Think of him as a Zen Jack LaLanne. Combining good old-fashioned calisthenics — the darling of military workouts — with yoga and martial arts, Poughkeepsie’s Michael Polito is not your typical fitness trainer. With the body of a 25-year-old at age 54, the founder of Old School Street Fitness has been around the block, beginning in 1979 when he discovered what was to be his lifelong passion for the martial arts (he has black belts in two disciplines). For decades, he has avidly studied Zen meditation and breathing practices — all the while plying his trade as a photographer whose name has appeared in these pages many times. In the ’80s, Polito embarked in a new direction, as a personal trainer and serious weight lifter who competed in bench-press competitions.
But those years of heavy weight lifting had a downside: a bicep injury, which warranted an operation two years ago. Here’s the silver lining: The injury led him to develop his own proprietary mix of do-no-harm exercise, dubbed the Progressive Movement Method.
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“All the stuff I show my students I’ve done myself, and I know it works,” says Polito, who is so muscled and toned, you’d think he was still pumping iron. “I saw fitness getting out of hand with machines. In high school we did push-ups, pull-ups, sit-ups, and everyone got in great shape.”
What worked then still works now. At a recent small-group instruction class at Diamond Gymnastics in Poughkeepsie, students did all of the above — including lots o’ squats — along with a few surprises, like slithering across the floor mimicking animals in “ground flow” moves adapted from judo and jujitsu. They also did handstands on milk crates and contorted their bodies 360 degrees around hand-held sticks — which looked very Bruce Lee.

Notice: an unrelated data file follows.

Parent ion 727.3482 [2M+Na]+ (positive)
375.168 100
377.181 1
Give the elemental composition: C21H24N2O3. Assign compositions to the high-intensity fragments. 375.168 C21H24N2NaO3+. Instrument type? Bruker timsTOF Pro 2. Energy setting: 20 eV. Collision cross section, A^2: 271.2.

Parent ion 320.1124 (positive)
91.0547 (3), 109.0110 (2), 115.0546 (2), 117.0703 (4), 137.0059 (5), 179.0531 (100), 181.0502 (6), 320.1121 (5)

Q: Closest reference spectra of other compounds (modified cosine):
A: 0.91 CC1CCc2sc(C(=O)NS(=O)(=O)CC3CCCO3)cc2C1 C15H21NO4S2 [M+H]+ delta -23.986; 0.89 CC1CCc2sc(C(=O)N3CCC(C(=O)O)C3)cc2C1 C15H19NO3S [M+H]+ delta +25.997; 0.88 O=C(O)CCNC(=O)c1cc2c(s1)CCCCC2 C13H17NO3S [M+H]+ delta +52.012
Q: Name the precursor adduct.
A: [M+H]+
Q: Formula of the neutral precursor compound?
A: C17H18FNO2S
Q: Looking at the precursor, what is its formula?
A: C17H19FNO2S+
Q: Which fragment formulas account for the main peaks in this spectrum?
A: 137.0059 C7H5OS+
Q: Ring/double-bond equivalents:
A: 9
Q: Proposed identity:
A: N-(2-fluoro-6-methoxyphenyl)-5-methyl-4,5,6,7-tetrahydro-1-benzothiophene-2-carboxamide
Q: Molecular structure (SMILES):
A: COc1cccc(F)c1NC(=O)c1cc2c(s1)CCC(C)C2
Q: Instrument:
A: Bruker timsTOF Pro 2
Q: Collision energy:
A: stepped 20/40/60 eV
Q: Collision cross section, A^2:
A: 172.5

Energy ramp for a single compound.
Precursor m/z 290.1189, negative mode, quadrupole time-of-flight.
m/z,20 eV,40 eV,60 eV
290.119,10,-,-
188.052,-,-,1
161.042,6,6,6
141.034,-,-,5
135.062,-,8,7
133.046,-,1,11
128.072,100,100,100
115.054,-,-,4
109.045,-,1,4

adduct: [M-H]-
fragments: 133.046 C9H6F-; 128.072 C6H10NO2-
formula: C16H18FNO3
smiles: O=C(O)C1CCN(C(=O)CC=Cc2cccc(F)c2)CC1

When students first come to him, Polito determines their physical strength, and uses that as a starting point. As the training continues, the exercises become more complex. “A lot of people have more strength than they think, but they start at a level over their heads,” he says. “They need to find a good starting point to prevent injuries. Your body likes to be challenged.” Take Polito’s own 80-year-old father. He started out doing gentle push-ups against the wall; then against a counter; then, finally, on the floor (the one-handed variety is a future possibility).
Although he trains students at a gym (or one-on-one at his home or in a local park of the client’s choosing), Polito says you don’t actually need one to get an effective workout. “I work out in the kitchen. My wife isn’t crazy about me doing headstands against the refrigerator, but my office is in my house, and I pretty much incorporate fitness and exercise into my day.” Fifteen-minute sessions spread out over the day are ideal, he says, as long as you switch it up and incorporate a variety of movements.
Typical clients are in their 40s and 50s, like the 49-year-old guy who double-dipped to lose 15 pounds in a month. He cut back on wheat (bread, beer, pizza) while also switching his fitness routine from cardio (treadmill, exercise bike) to strength-training exercises like push-ups and pull-ups. These more-intense moves burn more calories, and continue to do so for a full 48 hours as the body repairs muscle tissue. Then there’s the 51-year-old former junk-food maven who dropped three sizes and is now addicted instead to short bursts of ground flow exercises done in the privacy of her own home. But not all of his clients are middle-aged. Last summer, Polito helped a teenage athlete achieve his dream of six-pack abs with a regimen of progressive calisthenics. “We all have six-pack abs,” says Polito. “There’s just fat covering them.”